Lift sheet goods by placing one hand under the sheet, slightly in front of center, and your other hand at the top, slightly behind the center. Hoist it so that the middle of the sheet rests on the ball of your shoulder. Your shoulder and back handle the bulk of the weight while your hands only need to balance it. Bonus: You’ll be able to see where you’re going, thread through doorways and even navigate up and down stairs.
Wear a Well-Stocked Tool Apron to Double Your Work Speed
Since I gave up my career as a carpenter for this wimpy office job, I’ve gotten lazy about strapping on the tool belt. It’s usually on the ground with tools, squares and pencils strewn all over the place. So I spend half my time looking for lost tools. Invariably I’ll get a board just where I want it and find my hammer out of reach. (I think I’ll start wearing my apron again this weekend.)
Tuck all your basic, most-used tools in just the right pouch, and always return them to the same resting place. Pretty soon, you won’t even have to look before grabbing the tool you need. (Get used to this and you won’t even open a can of chili without strapping it on.)
Working alone on ladders can be inefficient and dangerous, especially because you’ll be tempted to overextend your reach and carry too many tools, paint cans, shingles or lumber when no one is on hand to pass you things. Nothing speeds up high, solo work like the spacious elevated work platform scaffolding provides. You’ll be able to keep materials and tools at arm’s length and safely reach a wide area without constantly moving ladders.
The scaffolding doesn’t have to be anything fancy. When you have a job less than 10 ft. from the ground, set a couple of solid, crack-free, 2x12 boards (avoid large knots) over a pair of sturdy sawhorses for a platform you can move around on. Just make sure your setup is on even ground to keep the horses from collapsing, and avoid “walking the plank” by remembering that there are no safety rails. Keep plank ends close to sawhorses or they’ll flip up when you step on the ends, like they do in slapstick movies (only it won’t be nearly as funny in real life).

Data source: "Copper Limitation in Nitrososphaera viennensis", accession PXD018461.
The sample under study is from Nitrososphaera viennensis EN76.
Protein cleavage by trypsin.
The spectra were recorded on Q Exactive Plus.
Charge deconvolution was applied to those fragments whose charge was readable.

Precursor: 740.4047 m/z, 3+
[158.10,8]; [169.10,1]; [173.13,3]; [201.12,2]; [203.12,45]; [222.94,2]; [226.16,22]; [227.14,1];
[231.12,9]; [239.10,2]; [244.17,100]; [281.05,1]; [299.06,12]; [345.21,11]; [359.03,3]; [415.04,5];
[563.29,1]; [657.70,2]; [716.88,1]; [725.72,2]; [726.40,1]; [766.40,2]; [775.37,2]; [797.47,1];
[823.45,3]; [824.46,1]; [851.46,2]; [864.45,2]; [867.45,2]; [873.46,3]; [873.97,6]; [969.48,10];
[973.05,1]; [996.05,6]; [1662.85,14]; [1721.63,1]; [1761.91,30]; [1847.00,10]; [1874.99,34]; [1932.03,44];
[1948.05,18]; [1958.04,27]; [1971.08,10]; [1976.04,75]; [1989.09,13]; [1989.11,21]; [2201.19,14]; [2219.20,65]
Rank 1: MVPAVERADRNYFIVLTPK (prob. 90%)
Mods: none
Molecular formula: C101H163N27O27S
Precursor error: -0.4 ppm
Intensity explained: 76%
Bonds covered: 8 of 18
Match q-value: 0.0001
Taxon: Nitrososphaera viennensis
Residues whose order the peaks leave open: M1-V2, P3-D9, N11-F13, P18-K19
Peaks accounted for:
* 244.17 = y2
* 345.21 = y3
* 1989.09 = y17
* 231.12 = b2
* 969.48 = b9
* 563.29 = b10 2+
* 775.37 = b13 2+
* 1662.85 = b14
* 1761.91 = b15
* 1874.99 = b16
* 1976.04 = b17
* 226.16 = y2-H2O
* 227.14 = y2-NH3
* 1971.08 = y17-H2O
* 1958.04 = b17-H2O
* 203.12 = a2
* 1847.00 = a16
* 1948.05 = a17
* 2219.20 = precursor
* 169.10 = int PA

For higher jobs, like painting second- floor eaves or replacing windows or siding, go to the rental store and examine your scaffolding options. You can rent long, lightweight aluminum planks with various styles of jacks to support them and the same platform “section style” scaffolding you see the pros use on big construction sites. Tell the scaffolding supplier about the job you’re planning to do and how high you’ll be working to get help choosing the best scaffold. Most scaffolding can be carried in a pickup, but rental stores will deliver too. You’ll forgive the cost when you see how your productivity increases.
It’s not always easy to find a willing helper to hold up long boards when you’re ripping on the table saw. Here’s a setup that you can rig in just a few minutes.
Lay 2x4s perpendicular to sawhorses to support the lips of the saw table. Screw the 2x4s to the tops of the sawhorses. Lay a sheet of plywood directly behind the saw and lock it in place with 1-5/8-in. drywall screws.
How many times have you tried to hold a board or sheet of material in place and start a nail or screw? When hanging drywall, plywood or even a rim joist (the board that ties a whole bunch of joist ends together), mark the framing locations and tack a few fasteners in the material before hoisting it. Then you can hold it with one hand while driving in the fasteners.
Hang doors back onto hinges by levering the door into position with a 1x4 fulcrumed on a 3/4- in. block of wood. Line up the top hinge leaves, slip in the top hinge pin and then line up the other two leaves and drop in the other pins.